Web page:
Updates from Recent Collegial Conversations

Over the past few months, I’ve continue to have wonderful opportunities to speak at conferences and workshops, publish my work, and then share in conversations with fellow teachers. Two conversations in particular stand out as we had for the end of the calendar year.

First, Kristen Turner and I were contacted earlier this fall by Brian Newman, a high school teacher from Joliet, Illinois. He had read our English Journal piece, “No longer a luxury: Digital literacy can’t wait,” and wanted to ask us our opinions about blogging and how to engage students as writers. After recommending Youth Voices as a tremendous resource, I offered some specific advice about having students respond to one another:

Over time, as they post — and respond — I would encourage you to pursue some self-evaluation strategies. Ask them to go back and review their best blog post, and why they think it is so. Ask them, too, to review the best blog post from someone else that they have read. Then compare those posts. In that process of writing and responding, talk with them about the power of peer response and specific praise and constructive criticism.

Recently, Brian wrote us back and told us about the work that he and Sean Hackney has shared on their blog, Ancient Geeks. In this post, he discusses the end of semester writing conferences that he had with his student bloggers.  He outlines 13 steps to take in order to become a better blogger and teacher of blogging:

  1. Make the posts occur regularly.
  2. Give them choices.
  3. Use the blogs as formative writing practice for summative writing assignments.
  4. Check in with them regularly.
  5. Get testimonials from previous students about the positives and drawbacks of the various blog platforms.
  6. Make them read each others’ blogs.
  7. Use technorati.com, the blog search engine, to get them reading blogs.
  8. Conference with them.
  9. Grade them with care, because they care about being assessed on how they feel.
  10. Identify your tech wizards in class and empower them to help others.
  11. Create opportunities for kids to teach each other how to do make posts more interesting.
  12. Help them expand the audience: email the links to parents, other teachers, or other classes.
  13. Oh yeah, and write along with them. That’s what got Hackney and I writing this blog in the first place.

I appreciate the work that Brian and Sean are doing with their high school writers, and hope that they continue to find success in the new year.

Image courtesy of Katharine Hale (http://teachitivity.wordpress.com/)
Image courtesy of Katharine Hale (http://teachitivity.wordpress.com/)

The second teacher with whom I’ve been communicating this semester is Katharine Hale, a fifth-grade teacher from Arlington, Virginia, who is working diligently to integrate digital writing into her traditional writing workshop. She blogs at Teachitivity and in her recent post, “A Fresh Approach to Fostering Digital Writers,” Katharine describes the multiple goals that she had for integrating technology and making her classroom workshop time more efficient.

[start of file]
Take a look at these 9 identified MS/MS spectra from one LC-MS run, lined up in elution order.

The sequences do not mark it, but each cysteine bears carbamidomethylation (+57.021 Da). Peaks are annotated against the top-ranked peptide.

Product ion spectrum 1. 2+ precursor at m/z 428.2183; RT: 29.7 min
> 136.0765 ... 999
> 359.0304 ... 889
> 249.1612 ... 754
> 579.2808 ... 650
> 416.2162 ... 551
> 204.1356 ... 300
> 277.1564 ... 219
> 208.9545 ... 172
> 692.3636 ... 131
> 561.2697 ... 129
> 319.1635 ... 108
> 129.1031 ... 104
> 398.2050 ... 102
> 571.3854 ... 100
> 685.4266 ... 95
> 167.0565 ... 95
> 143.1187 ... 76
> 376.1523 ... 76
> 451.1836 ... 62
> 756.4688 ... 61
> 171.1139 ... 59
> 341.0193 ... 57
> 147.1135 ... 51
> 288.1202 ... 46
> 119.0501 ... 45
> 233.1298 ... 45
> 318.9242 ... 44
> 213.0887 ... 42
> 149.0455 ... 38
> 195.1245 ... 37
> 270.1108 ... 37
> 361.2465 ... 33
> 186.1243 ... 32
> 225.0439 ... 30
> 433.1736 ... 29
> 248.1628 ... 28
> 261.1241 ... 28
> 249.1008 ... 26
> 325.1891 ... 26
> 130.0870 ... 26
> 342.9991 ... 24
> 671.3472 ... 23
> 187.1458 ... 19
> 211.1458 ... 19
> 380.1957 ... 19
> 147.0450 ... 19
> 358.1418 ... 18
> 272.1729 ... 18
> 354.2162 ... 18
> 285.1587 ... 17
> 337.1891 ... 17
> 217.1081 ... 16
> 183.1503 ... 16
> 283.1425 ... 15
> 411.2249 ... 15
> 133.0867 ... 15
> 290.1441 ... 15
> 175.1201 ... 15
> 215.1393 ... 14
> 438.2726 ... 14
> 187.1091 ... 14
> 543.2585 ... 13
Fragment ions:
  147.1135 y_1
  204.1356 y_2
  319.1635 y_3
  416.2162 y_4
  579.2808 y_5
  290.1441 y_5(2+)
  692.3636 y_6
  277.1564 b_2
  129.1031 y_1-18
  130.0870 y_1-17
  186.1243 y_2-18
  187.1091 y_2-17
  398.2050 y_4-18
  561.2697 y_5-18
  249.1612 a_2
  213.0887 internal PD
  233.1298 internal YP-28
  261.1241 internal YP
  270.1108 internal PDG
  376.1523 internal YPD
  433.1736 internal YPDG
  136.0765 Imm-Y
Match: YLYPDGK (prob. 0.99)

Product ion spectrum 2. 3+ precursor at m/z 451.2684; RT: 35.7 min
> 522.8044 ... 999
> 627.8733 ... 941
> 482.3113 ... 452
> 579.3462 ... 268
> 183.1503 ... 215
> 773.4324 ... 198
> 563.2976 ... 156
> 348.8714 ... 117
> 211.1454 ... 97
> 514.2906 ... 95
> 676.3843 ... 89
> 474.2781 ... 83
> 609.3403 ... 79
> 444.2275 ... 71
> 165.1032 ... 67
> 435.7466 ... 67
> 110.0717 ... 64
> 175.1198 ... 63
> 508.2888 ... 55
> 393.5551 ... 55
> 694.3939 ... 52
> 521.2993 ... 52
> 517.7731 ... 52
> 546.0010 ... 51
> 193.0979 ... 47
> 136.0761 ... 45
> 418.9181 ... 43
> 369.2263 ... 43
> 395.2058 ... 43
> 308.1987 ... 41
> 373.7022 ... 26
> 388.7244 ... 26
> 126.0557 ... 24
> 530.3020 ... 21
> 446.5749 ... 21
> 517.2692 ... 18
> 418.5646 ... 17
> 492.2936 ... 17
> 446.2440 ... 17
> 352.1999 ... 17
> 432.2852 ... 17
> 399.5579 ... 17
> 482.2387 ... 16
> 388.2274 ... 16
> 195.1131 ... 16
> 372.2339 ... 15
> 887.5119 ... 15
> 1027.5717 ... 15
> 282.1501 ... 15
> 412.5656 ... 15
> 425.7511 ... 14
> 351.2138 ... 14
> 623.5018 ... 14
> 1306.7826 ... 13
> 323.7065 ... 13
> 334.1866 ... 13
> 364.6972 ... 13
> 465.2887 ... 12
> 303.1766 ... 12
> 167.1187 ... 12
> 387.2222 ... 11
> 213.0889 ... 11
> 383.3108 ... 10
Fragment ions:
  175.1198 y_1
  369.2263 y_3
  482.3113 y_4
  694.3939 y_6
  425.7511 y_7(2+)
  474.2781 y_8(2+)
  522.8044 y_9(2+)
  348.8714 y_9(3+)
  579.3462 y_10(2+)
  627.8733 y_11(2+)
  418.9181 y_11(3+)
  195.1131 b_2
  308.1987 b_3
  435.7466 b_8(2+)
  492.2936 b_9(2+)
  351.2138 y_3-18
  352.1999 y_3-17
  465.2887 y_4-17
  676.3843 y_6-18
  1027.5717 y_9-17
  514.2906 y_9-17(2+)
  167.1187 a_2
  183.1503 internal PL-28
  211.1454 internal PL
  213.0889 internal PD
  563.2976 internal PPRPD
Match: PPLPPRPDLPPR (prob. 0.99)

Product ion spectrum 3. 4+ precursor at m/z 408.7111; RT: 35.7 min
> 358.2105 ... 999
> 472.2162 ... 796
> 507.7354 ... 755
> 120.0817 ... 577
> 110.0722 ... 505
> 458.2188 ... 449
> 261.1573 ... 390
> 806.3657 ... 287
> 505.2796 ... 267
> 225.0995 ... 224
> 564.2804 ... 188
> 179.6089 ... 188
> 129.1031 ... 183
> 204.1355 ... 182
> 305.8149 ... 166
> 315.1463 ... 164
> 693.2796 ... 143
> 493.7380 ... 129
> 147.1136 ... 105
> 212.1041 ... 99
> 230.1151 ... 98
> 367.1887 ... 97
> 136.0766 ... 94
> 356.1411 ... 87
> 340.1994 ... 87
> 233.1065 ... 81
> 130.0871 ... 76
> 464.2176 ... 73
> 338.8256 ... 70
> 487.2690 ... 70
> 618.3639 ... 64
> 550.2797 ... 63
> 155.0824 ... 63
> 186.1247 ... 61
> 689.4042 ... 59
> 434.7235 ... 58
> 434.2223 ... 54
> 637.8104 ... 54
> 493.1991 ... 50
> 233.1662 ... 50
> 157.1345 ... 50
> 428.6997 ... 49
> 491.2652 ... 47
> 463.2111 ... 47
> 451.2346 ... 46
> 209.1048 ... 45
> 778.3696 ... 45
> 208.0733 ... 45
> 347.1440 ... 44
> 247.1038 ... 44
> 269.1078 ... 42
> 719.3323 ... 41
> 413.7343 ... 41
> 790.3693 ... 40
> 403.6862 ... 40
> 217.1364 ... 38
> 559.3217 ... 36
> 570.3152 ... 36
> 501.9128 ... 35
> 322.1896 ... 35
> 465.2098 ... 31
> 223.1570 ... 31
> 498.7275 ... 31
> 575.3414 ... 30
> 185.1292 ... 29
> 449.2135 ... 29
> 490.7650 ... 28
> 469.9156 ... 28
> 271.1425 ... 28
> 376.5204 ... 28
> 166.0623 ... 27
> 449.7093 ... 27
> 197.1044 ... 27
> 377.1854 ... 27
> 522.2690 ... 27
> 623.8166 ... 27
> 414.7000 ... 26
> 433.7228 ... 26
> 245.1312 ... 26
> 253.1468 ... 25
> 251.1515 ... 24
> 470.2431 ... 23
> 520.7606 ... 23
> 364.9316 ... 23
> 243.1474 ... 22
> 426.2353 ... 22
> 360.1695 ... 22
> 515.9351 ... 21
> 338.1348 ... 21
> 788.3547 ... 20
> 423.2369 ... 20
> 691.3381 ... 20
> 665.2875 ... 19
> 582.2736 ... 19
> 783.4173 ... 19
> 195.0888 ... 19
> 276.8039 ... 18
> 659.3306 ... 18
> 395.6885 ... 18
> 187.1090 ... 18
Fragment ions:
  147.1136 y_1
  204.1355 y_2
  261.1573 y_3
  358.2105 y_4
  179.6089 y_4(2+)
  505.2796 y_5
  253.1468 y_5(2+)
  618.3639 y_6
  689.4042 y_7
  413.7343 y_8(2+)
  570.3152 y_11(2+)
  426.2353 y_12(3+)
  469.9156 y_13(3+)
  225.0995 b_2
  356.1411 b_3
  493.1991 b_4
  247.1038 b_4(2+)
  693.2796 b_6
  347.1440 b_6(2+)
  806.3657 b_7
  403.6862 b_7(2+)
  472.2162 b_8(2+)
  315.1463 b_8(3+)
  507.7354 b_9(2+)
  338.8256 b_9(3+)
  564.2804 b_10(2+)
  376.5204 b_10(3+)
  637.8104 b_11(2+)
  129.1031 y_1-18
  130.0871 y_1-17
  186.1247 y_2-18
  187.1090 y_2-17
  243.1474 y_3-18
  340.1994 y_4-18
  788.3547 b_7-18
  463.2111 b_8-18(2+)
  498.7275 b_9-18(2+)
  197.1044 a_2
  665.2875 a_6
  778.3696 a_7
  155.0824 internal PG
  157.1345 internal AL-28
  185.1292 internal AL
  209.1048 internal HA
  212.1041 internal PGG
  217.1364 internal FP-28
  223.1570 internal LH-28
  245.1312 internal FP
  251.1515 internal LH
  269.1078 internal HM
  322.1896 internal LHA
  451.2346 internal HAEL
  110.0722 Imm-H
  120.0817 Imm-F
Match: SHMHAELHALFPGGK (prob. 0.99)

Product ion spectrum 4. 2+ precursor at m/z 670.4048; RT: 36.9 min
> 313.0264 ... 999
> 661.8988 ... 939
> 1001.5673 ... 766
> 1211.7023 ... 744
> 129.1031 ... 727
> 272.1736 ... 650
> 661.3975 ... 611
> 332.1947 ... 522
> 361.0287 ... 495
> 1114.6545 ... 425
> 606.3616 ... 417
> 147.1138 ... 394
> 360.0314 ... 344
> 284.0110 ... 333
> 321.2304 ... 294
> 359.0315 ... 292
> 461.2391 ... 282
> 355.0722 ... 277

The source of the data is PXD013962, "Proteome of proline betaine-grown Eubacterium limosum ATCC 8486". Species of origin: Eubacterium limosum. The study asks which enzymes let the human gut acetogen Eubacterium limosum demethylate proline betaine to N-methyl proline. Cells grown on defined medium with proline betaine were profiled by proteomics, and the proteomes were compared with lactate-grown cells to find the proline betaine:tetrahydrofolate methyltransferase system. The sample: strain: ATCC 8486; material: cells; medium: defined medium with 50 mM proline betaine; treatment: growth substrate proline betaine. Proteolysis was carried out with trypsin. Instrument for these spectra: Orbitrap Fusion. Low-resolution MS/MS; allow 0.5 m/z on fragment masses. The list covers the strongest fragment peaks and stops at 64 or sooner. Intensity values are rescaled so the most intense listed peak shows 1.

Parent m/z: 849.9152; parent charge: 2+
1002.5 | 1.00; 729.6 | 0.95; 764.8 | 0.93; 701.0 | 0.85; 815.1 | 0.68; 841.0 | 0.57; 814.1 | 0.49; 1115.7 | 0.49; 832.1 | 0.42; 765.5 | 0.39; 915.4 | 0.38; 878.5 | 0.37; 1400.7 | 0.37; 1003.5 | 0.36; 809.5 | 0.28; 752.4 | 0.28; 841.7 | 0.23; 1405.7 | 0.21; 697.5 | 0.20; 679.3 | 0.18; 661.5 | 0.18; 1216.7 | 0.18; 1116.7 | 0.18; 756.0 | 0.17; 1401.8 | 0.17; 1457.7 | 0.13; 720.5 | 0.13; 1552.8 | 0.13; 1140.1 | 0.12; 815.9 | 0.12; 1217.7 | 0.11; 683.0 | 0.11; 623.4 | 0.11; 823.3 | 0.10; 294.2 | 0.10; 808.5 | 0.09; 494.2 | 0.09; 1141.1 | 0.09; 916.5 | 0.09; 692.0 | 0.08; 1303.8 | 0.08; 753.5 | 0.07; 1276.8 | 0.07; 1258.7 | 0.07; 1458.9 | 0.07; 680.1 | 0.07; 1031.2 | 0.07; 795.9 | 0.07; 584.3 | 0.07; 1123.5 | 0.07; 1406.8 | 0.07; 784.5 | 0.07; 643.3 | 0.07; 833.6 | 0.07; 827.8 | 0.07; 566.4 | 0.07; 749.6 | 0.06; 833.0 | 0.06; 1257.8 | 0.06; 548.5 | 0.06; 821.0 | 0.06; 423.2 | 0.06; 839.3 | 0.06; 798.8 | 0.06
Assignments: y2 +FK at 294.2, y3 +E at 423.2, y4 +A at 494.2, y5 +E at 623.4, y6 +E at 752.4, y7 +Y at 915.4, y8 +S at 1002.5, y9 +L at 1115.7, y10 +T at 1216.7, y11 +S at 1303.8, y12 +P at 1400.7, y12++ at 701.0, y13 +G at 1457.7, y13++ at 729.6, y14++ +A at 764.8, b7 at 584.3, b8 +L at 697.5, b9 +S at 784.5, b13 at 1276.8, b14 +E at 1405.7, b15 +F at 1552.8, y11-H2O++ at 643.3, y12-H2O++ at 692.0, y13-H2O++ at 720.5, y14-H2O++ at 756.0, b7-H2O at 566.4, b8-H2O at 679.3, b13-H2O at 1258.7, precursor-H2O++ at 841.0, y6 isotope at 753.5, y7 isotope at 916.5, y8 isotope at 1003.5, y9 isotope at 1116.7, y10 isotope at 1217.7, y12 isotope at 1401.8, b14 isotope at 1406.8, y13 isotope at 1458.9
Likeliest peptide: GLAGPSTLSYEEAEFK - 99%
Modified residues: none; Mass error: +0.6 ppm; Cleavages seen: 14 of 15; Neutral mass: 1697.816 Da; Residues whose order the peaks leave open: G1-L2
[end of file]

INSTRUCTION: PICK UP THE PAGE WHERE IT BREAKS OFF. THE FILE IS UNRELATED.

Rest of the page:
The entire post is worth reading, as she has numerous lesson ideas and examples. She concludes that:

As I said in the beginning, this was my first attempt at truly integrating technology, specifically the iPad, into the writing experience. It was incredible to finish the unit ON TIME with not one, but two published texts. I especially loved the interactive flipped lesson. I felt I had gained a whole class period of instruction because I did not need to use class time to assess students and determine small groups. If you read their digital literary essays, you may even notice that many of my students’ conclusion paragraphs are the strongest part of their essay!

Katharine worked critically and creatively to both integrate the use of WordFoto and Thinglink, allowing her students the opportunity to go from brainstorming to publication on both a traditional essay and multiple pieces of digital writing. As with Brian and Sean, I wish Katharine luck in the new year as well.

Thanks to all of my colleagues who have shared their work — and their students’ work — with me over this past year. There are more books, blog posts, chapters, presentations, workshops, and other pieces of writing on their way in the new year. I will try to blog some more over the holidays, but if I don’t get to it then I thank you now for another year of reading my work and invite you to stay in touch.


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